In the courtyard of Northridge Presbyterian Church stands a beautiful white marble planter with many varieties of blooming flowers.  The piece is entitled “Esther’s Garden” in honor of late Lakewood resident Esther Brents, and stands as a monument to all she contributed in horticulture to the Lakewood area.

Undoubtedly, Esther’s most significant work in the area of horticulture was her design of the nearly one acre of land that surrounds the home she shared with her husband, Thomas.  Since Esther’s death in 1991, Thomas has meticulously preserved the grounds of this home on Alexander, in which he continues to reside. It is his personal monument to his wife’s love of gardening.

Thomas and his wife moved to the Lakewood area in 1950, when he transferred to the Dallas area from Detroit while working for General Motors.  At that time, they were living just down the street from the location of his current home, a still undeveloped area of Lakewood.  In 1965, zoning changes allowed the Brents to purchase the land on which they built their dream home – a tri-level, free flowing structure which allows for views of the grounds from all over the house.

“This house grew out of the lot,” says Thomas.  “We had architect Ty Davis come up with a plan that would allow us to best show off the property.”  According to him, several creeks come together to cross the back of the property.  Esther Brents planned the landscaping around this natural resource, using plants that were native to the area and that would require minimal maintenance.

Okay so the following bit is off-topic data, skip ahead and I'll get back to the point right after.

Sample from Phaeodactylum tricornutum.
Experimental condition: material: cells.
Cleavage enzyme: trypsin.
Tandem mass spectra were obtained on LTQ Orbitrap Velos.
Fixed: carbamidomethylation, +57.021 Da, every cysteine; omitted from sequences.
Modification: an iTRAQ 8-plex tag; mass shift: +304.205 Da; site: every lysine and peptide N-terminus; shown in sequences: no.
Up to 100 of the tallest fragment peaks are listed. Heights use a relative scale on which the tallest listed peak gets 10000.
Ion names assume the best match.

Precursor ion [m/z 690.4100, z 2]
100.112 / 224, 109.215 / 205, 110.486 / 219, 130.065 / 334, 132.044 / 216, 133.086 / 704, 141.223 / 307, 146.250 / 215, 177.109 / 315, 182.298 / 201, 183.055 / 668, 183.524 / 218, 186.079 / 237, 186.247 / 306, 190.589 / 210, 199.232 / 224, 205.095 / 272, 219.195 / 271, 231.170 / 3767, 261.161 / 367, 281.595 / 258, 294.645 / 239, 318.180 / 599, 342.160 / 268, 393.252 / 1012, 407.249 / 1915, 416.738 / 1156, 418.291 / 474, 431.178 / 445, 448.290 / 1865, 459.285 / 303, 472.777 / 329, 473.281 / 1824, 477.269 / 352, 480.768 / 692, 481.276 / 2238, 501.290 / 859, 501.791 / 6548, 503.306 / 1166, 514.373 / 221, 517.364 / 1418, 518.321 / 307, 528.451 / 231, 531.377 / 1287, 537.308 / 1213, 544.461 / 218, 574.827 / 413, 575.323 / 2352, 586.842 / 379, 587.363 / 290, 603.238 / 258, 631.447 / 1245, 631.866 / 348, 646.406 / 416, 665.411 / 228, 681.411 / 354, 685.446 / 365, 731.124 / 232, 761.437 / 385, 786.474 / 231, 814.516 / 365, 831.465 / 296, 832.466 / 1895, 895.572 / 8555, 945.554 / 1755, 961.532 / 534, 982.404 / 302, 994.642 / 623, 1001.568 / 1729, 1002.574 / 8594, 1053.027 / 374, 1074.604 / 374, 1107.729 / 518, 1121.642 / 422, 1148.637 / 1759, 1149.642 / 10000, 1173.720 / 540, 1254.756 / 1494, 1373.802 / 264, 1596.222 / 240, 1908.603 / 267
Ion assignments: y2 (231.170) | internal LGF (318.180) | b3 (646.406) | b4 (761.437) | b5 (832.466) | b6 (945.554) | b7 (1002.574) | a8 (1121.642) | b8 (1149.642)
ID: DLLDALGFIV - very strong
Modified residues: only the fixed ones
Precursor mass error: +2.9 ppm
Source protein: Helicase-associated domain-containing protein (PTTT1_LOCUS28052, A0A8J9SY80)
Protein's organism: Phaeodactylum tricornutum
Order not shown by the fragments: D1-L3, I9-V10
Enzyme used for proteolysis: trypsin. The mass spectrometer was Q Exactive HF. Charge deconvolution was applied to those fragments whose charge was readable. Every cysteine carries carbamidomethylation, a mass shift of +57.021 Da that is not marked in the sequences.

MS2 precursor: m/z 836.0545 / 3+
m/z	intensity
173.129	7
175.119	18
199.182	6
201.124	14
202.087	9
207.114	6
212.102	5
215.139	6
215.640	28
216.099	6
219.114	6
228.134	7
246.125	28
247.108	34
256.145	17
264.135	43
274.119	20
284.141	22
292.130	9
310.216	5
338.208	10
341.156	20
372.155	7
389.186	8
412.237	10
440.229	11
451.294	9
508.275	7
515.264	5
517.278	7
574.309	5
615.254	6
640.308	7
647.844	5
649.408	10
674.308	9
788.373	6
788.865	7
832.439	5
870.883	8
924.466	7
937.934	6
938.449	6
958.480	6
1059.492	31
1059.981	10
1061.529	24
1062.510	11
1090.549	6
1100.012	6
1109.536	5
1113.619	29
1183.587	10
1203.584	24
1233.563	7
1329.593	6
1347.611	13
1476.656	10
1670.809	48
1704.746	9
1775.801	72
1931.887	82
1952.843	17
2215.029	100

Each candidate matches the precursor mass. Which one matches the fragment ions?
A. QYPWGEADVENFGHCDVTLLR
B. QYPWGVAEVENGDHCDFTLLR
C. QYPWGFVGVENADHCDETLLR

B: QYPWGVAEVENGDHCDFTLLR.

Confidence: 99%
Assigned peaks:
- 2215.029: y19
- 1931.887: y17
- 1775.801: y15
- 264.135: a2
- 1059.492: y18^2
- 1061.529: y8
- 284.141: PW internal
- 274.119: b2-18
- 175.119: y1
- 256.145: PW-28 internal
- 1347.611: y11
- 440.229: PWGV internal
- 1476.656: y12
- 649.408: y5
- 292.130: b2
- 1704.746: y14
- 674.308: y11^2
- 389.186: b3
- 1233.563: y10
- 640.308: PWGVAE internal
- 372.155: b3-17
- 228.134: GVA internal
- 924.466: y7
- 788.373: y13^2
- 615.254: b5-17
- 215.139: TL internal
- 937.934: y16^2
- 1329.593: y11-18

Local Realtors Margaret Pate and her son Russ met Thomas two years ago when they awarded him “Yard of the Month” as part of a contest run by Coldwell Banker.  Margaret says she was instantly charmed by the energetic man, who will turn 100 years old on Jan. 9, 2000.

He is a delightful man, and so devoted to his garden,” says Margaret.  “We became such good friends that I began visiting him on a regular basis.”  She drops by his home to chat at least once a month now. “When I met Mr. Brents two years ago, he was still doing some of the gardening himself.  He could take you all around this property and point out each type of plant,” she explains.

Thomas’ health has declined somewhat in the last two years. Because of this, he now relies on a longtime caretaker to tend to most of the gardening; a chore that  requires between 10 and 15 hours a week.  But he remains keenly aware of the condition and care of the grounds.

Esther Brents received dozens of awards for her horticultural talent over the many years she lived in Lakewood.  Her legacy is this perpetually blooming garden that her Lakewood neighbors continue to enjoy.  Thomas Brents’ devotion to this virtual paradise she created for them so many years ago is something he calls “a labor of love.”